Once a collision has occurred people often ask whose fault it was. The major concern, however, should focus on the cause of the collision and what can be done to avoid a similar accident in future. Only then come the question of fault and the allocation of liability.
Serious collisions have multiple effects. Often – too often – crew or passengers become injured, or even worse, lose their lives. This may cause individual grievance and sorrow: wives lose their husbands, children lose their fathers, their financial situation becomes uncertain.
If oil or other harmful substance is accidentally spilled, the environment may become seriously affected, harming not only the aquatic fauna and flora, but too often also the coastline, affecting those who earn their living from the sea or the coast. Expensive clean-up operations may follow as well as endless disputes with aggrieved parties.
The cargo carried on board may become damaged, often causing serious disruption to commercial relations between seller and buyer, which can be more damaging than the pure material loss.
Finally, the shipowner and the insurances behind him can be seriously affected by a collision. Huge financial losses may result not only from the cost of possible salvage and repairs, but also from the loss of time.
Causes of collisions
Every period in the history of shipping has had its own main cause of collisions. Before the age of steam, adverse winds and weather and lack of manoeuvrability were the main causes of collisions, combined with poor or no navigational lights. Old “salties”, having sailed on wind-jammers, told that the main cause at the turn of the last century was underestimation by the on-coming steamer of the speed of a sailing ship. During the age of steam, but before the introduction of radar for commercial shipping, insufficient lookouts as well as lack of uniform collision prevention rules could be considered the main cause. Once the radar was introduced, and as ships’ speed increased, improper radar plotting, wrong evaluation of the radar observations, combined with insufficient or complete lack of lookouts, caused collisions.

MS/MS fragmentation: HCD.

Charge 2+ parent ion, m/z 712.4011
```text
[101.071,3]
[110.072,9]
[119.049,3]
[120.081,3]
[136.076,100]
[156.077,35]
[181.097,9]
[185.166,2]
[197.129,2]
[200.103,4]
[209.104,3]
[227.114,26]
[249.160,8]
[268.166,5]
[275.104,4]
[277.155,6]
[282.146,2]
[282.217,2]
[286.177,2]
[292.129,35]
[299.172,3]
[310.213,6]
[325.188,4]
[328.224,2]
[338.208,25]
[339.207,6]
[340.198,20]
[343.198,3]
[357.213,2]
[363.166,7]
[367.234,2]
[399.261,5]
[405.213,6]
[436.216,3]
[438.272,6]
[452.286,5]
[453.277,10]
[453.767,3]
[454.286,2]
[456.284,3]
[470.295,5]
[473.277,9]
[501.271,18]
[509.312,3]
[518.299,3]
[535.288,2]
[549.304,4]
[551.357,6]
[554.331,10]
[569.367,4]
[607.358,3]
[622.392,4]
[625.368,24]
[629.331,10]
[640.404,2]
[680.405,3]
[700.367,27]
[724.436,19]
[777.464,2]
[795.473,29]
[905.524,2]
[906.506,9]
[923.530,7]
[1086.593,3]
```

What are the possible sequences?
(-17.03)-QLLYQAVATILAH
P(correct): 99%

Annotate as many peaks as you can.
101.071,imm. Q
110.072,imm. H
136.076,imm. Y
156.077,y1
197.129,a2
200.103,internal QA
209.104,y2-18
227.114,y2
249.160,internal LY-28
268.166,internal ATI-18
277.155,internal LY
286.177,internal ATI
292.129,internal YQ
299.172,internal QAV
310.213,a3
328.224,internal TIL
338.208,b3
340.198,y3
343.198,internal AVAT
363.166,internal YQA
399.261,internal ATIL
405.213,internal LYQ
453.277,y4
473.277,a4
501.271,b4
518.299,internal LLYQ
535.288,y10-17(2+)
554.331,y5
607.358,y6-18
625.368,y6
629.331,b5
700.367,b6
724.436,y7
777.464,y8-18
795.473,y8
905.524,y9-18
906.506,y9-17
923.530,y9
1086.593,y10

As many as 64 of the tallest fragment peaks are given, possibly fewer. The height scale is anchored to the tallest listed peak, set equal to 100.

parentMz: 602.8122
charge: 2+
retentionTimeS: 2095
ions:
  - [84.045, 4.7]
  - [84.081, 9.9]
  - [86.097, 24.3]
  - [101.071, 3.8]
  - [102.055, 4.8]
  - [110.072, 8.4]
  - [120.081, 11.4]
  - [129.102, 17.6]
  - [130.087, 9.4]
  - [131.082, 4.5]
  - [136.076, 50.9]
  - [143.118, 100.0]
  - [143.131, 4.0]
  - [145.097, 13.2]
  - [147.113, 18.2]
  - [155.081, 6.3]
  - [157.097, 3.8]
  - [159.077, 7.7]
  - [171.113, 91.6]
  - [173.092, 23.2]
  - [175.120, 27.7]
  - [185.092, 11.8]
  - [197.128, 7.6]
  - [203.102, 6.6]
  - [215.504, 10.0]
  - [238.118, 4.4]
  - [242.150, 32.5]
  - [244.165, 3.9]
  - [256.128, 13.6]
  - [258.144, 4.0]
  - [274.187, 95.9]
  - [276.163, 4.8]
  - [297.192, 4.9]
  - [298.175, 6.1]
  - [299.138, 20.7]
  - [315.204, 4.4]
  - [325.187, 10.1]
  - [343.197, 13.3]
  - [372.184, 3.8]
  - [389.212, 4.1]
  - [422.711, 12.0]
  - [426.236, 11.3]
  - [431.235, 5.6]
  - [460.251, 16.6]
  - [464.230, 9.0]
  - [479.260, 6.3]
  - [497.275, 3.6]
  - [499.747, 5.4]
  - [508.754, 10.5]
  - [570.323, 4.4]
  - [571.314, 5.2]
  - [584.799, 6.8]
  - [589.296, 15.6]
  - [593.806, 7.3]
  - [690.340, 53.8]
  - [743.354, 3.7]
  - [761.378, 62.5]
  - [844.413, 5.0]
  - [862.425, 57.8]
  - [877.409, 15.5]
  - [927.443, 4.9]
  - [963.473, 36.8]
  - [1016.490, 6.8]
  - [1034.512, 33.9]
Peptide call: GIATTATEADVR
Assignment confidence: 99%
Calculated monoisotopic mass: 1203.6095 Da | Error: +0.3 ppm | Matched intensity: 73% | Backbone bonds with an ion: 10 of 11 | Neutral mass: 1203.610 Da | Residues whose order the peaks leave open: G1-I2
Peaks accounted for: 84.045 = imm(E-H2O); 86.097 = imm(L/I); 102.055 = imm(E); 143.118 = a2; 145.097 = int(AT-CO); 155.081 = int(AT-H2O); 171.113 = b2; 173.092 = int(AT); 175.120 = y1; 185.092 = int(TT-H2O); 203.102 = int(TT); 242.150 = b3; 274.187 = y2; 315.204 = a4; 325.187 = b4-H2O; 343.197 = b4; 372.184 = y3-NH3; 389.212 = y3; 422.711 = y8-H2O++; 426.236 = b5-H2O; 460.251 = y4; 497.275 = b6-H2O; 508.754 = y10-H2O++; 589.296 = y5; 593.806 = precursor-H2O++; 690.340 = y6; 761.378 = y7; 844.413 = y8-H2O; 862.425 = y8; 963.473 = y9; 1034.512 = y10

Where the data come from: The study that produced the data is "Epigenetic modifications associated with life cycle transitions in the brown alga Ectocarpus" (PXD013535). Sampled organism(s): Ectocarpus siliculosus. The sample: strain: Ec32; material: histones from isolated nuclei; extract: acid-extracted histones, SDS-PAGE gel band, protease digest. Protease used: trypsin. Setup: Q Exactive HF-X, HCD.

And today, in an age of highly sophisticated electronic navigational aids, where do we look when examining the multi-faceted possible causes of collisions?
More and more flag states take their responsibility to investigate maritime casualties seriously. Thus we know more about today’s causes of collisions – and we are given lessons to be learnt. Various publications exist on the subject of proper watch-keeping and collision avoidance. Nevertheless, the same errors and mistakes occur, again, and again. To be fair, one has to make distinctions when looking at the causes of collisions.
One fundamental problem is ships’ manning. Ship managers apply for the lowest possible number of crew and flag states are often too lenient and accept managers’ statements, neglecting the requirements for qualification and training of those assigned for watch-keeping duties. As a result, we have chronically under-manned ships, especially in the short-sea trade. This in turn causes a dilemma for the master, who is required to maintain safe navigational watches on board his ship.
How can the master of a ship comply with the necessity of posting a lookout during every watch, if the ship’s complement is reduced to the lowest legal limit? How can the master ensure that his and his officers’ maximum working hours under the STCW Convention1 are not strained to their limit, or even exceeded?